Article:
A Place to post and discuss Deliverable 1 for the Outback Challenge please share! for not just people competing this year but for those competing in the future!
Deliverable 1 should demonstrate understanding and compliance with the UAV Challenge Medical Express
rules by describing a system that complies with the rules and explaining how it will meet the safety
requirements set out in the rules. The document should refer to the rules where applicable rather than
“cut and paste” of large sections. While a detailed description of the platform/s is interesting, it should not
be at the expense of ensuring that the Technical Committee can assess compliance and safety.
Deliverable 1 from the University of Arizona Autonomous Vehicles Club, basicly we intend to do the entire challenge using a large gas powered helicopter in conjunction with a satellite link for over the horizon communication.
Thanks for sharing your D1...it's surprising to see how similar these things are... :-)
I honestly thought we were only allowed 5 pages though not 6, so much for reading and understanding the rules!....you should the size font we needed to use to get it all in...it's like reading microfiche! ;-)
After reading through your D1 I have a few questions. With the hard failsafe you say that you will allow the FC to take over should the independent failsafe no longer have power, as an extra safety measure. Or did I misunderstand this? From my understanding the failsafe is not allowed to be circumvented and must be powered independently (so own BEC and battery). BTW are you using the PXH sub-board as failsafe or an external one? I respect your intention to make it safer but you might have issue with this when you need to explain in detail how this will work in D2, given the rules not allowing for it, as the failsafe is never allowed to be overridden. I'd otherwise pre-emptively ask if this is compliant as a precaution. Would like to see you there if we make it through the documentation rounds!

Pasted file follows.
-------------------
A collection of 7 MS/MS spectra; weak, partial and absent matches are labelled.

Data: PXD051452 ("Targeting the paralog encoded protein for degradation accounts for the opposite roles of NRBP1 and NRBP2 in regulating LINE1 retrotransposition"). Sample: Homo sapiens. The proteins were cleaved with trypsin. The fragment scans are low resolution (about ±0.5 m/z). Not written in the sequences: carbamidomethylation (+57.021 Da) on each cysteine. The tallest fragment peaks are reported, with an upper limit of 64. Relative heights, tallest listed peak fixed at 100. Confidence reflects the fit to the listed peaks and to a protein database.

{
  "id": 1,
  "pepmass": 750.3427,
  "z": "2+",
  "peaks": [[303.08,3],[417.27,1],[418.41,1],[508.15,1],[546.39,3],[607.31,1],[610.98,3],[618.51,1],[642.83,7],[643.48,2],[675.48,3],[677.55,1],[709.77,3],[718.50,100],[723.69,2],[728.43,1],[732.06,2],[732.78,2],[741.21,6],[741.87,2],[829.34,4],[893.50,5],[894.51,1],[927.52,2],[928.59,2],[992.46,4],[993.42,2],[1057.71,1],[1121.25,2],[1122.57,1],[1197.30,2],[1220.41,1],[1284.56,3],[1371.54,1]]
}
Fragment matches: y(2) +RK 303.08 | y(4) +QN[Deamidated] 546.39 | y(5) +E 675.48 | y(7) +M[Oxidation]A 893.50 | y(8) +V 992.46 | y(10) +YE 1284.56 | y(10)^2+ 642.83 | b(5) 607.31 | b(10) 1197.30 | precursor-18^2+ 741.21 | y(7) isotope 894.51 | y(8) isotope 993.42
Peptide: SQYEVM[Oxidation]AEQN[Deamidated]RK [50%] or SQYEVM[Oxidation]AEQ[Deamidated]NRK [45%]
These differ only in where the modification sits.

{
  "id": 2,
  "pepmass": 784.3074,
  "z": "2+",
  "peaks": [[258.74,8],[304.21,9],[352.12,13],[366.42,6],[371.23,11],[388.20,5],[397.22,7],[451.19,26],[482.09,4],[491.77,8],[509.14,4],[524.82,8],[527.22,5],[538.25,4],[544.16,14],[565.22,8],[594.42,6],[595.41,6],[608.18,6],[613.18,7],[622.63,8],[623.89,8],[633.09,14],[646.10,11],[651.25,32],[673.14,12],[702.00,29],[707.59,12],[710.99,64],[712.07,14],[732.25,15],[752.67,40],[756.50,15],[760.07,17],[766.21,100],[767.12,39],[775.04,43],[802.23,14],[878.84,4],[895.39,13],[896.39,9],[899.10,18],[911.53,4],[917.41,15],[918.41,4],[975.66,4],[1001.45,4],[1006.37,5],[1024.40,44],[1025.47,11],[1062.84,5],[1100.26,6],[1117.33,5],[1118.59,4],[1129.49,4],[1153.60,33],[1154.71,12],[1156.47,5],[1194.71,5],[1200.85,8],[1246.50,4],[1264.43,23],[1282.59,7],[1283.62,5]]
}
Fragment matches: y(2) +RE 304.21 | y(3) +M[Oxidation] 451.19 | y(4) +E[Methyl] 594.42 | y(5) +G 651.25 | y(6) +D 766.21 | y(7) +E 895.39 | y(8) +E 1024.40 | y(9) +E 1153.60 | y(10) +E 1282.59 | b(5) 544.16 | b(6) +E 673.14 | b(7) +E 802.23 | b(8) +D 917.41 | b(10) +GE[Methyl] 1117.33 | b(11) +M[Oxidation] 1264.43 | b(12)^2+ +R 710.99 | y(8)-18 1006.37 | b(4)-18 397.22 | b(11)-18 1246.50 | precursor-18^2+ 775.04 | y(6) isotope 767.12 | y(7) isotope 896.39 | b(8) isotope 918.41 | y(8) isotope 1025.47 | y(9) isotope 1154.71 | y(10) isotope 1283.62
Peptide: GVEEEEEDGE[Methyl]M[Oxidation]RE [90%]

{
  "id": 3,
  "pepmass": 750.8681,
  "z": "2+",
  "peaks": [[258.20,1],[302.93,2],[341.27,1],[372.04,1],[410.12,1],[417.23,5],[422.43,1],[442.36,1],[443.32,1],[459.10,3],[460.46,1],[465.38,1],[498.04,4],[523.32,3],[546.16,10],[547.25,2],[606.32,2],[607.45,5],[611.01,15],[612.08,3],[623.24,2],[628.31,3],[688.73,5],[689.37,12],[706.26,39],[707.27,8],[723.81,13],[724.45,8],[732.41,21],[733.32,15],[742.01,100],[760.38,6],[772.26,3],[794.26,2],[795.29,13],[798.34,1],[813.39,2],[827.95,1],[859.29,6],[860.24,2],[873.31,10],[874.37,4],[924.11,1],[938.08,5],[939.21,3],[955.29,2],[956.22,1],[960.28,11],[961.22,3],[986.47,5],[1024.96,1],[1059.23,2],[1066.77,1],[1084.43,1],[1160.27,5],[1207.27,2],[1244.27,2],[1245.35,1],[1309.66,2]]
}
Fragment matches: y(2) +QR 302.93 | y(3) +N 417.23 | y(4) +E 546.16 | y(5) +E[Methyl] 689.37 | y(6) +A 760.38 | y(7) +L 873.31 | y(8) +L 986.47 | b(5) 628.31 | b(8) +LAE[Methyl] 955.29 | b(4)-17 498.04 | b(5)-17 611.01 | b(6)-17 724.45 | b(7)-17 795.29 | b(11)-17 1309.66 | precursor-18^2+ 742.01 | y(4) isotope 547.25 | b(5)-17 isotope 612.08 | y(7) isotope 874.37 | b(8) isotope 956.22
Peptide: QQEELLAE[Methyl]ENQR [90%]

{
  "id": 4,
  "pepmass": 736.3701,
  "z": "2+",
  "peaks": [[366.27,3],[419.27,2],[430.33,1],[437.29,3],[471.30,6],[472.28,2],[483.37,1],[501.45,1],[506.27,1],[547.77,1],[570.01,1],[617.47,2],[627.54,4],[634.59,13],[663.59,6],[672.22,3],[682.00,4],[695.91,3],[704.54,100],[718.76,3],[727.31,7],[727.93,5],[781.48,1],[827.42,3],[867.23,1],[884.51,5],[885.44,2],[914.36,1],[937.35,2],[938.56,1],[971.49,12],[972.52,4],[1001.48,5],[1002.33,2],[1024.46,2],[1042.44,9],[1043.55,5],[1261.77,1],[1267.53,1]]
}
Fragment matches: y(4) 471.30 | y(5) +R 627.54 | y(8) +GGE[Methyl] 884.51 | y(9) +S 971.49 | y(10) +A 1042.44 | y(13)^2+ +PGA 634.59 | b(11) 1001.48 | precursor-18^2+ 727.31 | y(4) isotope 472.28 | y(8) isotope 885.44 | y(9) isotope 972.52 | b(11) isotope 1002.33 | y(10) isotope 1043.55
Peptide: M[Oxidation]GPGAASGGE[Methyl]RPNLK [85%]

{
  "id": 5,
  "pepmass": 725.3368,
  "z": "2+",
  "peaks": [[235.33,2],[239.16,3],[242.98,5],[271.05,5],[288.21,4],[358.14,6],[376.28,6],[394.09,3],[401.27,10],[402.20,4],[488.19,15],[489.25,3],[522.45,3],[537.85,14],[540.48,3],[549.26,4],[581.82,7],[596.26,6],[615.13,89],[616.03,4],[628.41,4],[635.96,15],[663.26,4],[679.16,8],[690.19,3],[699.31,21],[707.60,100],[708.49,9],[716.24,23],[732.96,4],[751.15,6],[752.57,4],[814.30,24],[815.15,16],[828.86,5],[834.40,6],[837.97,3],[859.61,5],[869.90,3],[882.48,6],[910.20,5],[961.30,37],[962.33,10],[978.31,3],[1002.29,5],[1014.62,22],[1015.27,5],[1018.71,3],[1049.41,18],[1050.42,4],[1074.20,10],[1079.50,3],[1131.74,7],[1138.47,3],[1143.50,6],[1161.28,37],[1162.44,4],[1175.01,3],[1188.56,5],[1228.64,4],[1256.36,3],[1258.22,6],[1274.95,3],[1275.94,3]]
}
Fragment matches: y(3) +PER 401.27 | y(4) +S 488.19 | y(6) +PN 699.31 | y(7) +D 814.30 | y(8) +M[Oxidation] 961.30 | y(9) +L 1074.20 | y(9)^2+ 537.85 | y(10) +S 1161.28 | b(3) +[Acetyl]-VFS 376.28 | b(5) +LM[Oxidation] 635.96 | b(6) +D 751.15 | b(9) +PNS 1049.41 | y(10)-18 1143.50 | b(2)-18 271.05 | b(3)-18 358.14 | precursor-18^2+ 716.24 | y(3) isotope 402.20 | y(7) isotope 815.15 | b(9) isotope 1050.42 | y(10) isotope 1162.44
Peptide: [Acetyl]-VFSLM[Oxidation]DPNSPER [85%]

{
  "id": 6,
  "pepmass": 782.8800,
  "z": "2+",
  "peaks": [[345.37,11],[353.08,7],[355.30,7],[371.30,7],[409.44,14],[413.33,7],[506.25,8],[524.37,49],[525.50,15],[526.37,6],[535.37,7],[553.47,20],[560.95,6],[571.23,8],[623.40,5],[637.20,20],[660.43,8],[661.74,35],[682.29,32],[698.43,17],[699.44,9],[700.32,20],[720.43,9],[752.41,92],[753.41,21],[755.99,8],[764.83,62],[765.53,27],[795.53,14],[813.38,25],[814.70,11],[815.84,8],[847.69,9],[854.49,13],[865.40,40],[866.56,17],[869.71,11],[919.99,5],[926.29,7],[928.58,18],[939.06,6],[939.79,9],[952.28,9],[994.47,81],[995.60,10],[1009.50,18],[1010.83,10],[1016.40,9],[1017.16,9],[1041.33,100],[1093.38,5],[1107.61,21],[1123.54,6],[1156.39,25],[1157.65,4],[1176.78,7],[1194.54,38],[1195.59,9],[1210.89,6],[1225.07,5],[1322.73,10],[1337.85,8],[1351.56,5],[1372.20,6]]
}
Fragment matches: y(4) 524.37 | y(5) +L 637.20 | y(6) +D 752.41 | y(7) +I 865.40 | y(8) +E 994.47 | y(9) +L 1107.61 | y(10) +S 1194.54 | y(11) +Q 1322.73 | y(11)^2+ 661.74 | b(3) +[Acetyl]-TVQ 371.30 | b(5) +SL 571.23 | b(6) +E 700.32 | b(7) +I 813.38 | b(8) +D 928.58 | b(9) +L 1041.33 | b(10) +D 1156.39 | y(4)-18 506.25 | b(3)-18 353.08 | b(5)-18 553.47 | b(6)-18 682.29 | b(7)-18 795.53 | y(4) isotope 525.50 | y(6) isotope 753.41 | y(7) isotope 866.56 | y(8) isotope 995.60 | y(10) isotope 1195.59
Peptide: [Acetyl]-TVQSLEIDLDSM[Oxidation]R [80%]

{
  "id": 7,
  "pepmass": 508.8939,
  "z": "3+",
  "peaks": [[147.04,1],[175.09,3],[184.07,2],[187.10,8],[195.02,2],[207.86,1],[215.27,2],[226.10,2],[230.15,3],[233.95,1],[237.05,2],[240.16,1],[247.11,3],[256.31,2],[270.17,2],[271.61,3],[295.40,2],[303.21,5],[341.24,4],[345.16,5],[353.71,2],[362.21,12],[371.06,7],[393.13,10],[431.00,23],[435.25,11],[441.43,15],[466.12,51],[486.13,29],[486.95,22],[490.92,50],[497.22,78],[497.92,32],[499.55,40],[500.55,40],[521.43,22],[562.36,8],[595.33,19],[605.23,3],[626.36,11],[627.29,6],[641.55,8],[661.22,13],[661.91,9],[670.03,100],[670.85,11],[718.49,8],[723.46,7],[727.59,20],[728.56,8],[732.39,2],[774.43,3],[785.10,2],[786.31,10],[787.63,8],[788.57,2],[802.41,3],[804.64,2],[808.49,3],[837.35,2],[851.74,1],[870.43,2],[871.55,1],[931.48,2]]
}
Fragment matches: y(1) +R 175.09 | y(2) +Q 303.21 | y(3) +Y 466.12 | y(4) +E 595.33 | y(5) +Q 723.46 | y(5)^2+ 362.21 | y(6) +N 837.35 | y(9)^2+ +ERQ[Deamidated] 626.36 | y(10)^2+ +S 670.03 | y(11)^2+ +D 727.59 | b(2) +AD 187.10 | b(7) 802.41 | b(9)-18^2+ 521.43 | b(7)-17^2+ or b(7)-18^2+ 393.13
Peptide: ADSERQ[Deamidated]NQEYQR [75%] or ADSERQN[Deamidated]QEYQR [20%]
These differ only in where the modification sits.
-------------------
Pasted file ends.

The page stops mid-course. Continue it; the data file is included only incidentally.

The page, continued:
The other thing I found a bit surprising was the calculation in regards to how far the Heli can auto-rotate after failsafe being triggered, only being some 24m after going 166kmh (46m/s means it's stopping in half a second!). I'd have expected the inertia of the ca.15kg heli at that speed to push it way further than this and not be that much shorter than a ballistic curve from that altitude. From what altitude is this from? 400ft? Is this because the heli pitches up first to wash off forward momentum before descending nearly vertically? Not being that familiar with heli dynamics I am interested in how this is achieved.
Similarly I'm wondering if the provided timing for loss of GPS and delay to failsafe intervals will sufficiently restrict the aircraft within the geofence. They're pretty strict on that they don't won't anything getting out of the geofence for safety reasons. My calculations are that 30seconds at 120kmh is 30x33m/s=1km and from the scale of the map provided I doubt whether the flight corridor within the course is much more that 1km wide.
Overall I find the rules less constrictive this time around and as such there is the possibility to prove a safety case even without comms backups. In fact comms loss for some of the links is inevitable so I'd assume a comms "free" safety approach might be considered favourably.
BTW I hope your intention to start this group was to get feedback on your own D1 as well! ;-)
I love feedback that's how I can improve!
After reading through your D1 I have a few questions. With the hard failsafe you say that you will allow the FC to take over should the independent failsafe no longer have power, as an extra safety measure. Or did I misunderstand this?